15) Krakauer, Jon. Under the Banner of Heaven: A Story of Violent Faith.
16) Moore, Wes. The Other Wes Moore.
17) Powell, Julie. Cleaving: A Story of Marriage, Meat and Obsession.
18) Satrapi, Marjane. Persepolis.
19) Wiseman, Richard. 59 Seconds.
20) Collins, Suzanne. The Hunger Games.
21) Collins, Suzanne. Catching Fire.
22) Collins, Suzanne. Mockingjay.
23) Green, John & Levithan, David. Will Grayson/Will Grayson.
23) Cleave, Chris. Little Bee. The compelling story of a 16-year-old Nigerian orphan (who calls herself Little Bee) and a British couple taking a holiday. Superbly told in two voices. My favourite novel of the year, with a deftly handled ending to boot.
25) Stout, Elizabeth. Olive Kitteridge. I adored these 13 linked short stories about a junior high-school teacher, her family and her community. The author is as skillful and gracious as Alice Munro.
26) Bennett, Alan. The Uncommon Reader. This delightfully satirical novella sends Queen Elizabeth II into a mobile library van and reveals the power of literature. Wickedly witty!
27) Rachman, Tom. The Imperfectionists. Set at a fictional English-language newspaper based in Rome, this skillful first-novel focuses on a different character in each chapter. Some are more successful than others (a few are a little too O. Henry-ish for my taste) but overall it’s magnificently pulled off.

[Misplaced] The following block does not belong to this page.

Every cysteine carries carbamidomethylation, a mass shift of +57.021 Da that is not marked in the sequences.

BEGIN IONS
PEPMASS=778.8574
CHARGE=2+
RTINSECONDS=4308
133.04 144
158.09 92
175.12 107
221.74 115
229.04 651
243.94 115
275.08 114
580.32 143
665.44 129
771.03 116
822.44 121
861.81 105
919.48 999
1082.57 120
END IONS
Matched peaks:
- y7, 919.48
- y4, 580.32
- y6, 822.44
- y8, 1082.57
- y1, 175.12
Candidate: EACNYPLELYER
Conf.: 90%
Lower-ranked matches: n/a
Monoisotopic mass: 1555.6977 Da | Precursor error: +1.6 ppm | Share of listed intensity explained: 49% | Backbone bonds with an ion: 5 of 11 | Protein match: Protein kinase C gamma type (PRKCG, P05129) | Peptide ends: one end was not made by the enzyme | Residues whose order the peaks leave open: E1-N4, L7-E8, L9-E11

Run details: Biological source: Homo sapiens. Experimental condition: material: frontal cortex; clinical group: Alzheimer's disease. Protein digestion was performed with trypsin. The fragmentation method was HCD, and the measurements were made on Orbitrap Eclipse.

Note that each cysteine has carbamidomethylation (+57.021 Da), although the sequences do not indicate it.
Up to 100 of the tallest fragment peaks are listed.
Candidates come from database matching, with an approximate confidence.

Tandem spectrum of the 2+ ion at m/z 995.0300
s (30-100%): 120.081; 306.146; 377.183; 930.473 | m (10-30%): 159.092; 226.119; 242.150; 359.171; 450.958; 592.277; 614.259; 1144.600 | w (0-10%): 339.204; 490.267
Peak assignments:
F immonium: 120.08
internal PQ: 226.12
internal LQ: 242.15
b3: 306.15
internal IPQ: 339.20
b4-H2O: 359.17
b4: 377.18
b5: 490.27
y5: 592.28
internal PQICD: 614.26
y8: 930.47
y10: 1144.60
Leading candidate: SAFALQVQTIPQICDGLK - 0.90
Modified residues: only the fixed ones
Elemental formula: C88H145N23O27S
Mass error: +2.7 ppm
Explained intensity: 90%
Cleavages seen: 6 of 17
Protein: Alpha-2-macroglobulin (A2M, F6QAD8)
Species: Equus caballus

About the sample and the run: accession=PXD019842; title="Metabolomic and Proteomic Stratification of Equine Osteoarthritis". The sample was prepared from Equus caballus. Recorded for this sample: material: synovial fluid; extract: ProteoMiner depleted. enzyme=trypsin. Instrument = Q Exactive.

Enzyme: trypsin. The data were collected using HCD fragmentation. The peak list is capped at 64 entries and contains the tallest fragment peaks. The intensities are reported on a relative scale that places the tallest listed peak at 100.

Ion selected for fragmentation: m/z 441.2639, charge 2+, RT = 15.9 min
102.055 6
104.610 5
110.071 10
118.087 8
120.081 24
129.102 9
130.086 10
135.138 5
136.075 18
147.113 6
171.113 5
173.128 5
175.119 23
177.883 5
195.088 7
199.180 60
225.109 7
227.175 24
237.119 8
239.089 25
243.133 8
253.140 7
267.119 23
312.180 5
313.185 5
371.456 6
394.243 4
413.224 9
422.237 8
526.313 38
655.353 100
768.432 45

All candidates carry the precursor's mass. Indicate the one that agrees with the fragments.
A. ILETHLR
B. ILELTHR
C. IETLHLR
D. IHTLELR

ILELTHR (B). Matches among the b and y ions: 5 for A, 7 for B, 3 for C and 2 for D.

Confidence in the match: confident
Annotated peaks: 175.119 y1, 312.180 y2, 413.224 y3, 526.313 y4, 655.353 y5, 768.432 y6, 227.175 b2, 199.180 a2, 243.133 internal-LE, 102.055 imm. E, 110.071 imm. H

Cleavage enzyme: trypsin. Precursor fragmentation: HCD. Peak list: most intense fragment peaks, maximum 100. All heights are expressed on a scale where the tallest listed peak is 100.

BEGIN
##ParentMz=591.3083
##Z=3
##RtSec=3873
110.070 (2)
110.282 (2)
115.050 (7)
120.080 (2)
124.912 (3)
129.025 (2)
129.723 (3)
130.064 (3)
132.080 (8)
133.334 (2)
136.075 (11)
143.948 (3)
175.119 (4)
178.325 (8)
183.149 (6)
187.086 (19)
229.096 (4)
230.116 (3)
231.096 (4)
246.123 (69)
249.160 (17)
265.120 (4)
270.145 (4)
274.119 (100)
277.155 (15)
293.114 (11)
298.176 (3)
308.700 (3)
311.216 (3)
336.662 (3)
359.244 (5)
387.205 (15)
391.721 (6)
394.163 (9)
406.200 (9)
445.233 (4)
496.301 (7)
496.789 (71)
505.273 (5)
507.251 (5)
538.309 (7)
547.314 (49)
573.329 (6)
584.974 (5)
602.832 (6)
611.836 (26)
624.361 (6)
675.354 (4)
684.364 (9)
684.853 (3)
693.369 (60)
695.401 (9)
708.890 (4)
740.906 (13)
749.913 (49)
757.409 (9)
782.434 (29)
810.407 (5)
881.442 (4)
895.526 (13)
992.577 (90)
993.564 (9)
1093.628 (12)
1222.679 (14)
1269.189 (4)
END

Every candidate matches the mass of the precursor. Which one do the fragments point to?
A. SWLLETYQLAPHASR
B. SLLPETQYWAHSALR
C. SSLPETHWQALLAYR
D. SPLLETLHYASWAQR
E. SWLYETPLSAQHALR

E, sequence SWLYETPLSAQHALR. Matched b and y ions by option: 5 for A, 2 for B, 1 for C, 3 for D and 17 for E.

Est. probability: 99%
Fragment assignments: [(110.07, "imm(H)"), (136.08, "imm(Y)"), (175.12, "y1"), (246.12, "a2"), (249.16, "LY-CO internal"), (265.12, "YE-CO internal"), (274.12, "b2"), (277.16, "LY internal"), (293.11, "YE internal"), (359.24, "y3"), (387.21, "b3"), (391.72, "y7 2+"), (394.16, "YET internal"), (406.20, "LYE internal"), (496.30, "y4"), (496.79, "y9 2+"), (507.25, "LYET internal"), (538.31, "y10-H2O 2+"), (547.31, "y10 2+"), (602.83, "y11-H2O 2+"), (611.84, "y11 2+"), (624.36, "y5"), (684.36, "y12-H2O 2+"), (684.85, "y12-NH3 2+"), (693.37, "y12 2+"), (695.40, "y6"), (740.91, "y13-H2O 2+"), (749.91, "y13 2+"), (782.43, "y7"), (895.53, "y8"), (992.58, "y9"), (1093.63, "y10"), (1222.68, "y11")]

28) Brooks, Geraldine. Year of Wonders. A brutally depressing story about the Plague in the 17th century and a village that isolates itself as a result. Superb writing balances the harsh theme. This author’s talent amazes me.
29) Brooks, Geraldine. People of the Book. A fictionalized account of the Jewish religious volume, the Sarajevo Haggadah. Amazing research; riveting plot. I couldn’t put it down.
30) Lambert, Shaena. Radiance. An historical novel set in 1950s U.S., telling the story of a Hiroshima Maiden — a woman disfigured by The Bomb, and brought to the West for surgery. Superb writing.
31) Pullinger, Kate. Mistress of Nothing. Fascinating fictionalized account of a ladies maid in 1860 Egypt. Will be released in the U.S. in 2011.
32) Cohen, Trish. Town House. Didn’t start promisingly, but actually a very funny and charming book about a rock music heir. Could predict the ending a mile away, but enjoyed the ride, regardless.
33) Benioff, David. City of Thieves.
34) Burnard, Bonnie. Suddenly.
35) Dickey, James. Deliverance.
36) Follett, Ken. The Pillars of the Earth.
37) Goodman, Allegra. The Cookbook Collector.
38) Gregory, Philippa. The Red Queen.
39) Harding, Paul. Tinkers.
40) Hill, Lawrence. Some Great Thing.
41) Huneven, Michelle. Blame.
42) King, Stephen. The Shining.
43) Lansens, Lori. The Wife’s Tale.
44) Larsson, Stieg. The Girl with the Dragon Tattoo.
45) Lukes, Pearl. Burning Ground.
46) McEwan, Ian. Solar.
47) MacIntyre, Linden. The Bishop’s Man.
48) Michaels, Anne. The Winter Vault.
49) Murakami, Haruki. Norwegian Wood.
50) Shaffer, Mary Ann. The Guernsey Literary and Potato Peel Pie Society.
51) Verghese, Abraham. Cutting for Stone.
52) Wesley, Mary. Harnessing Peacocks.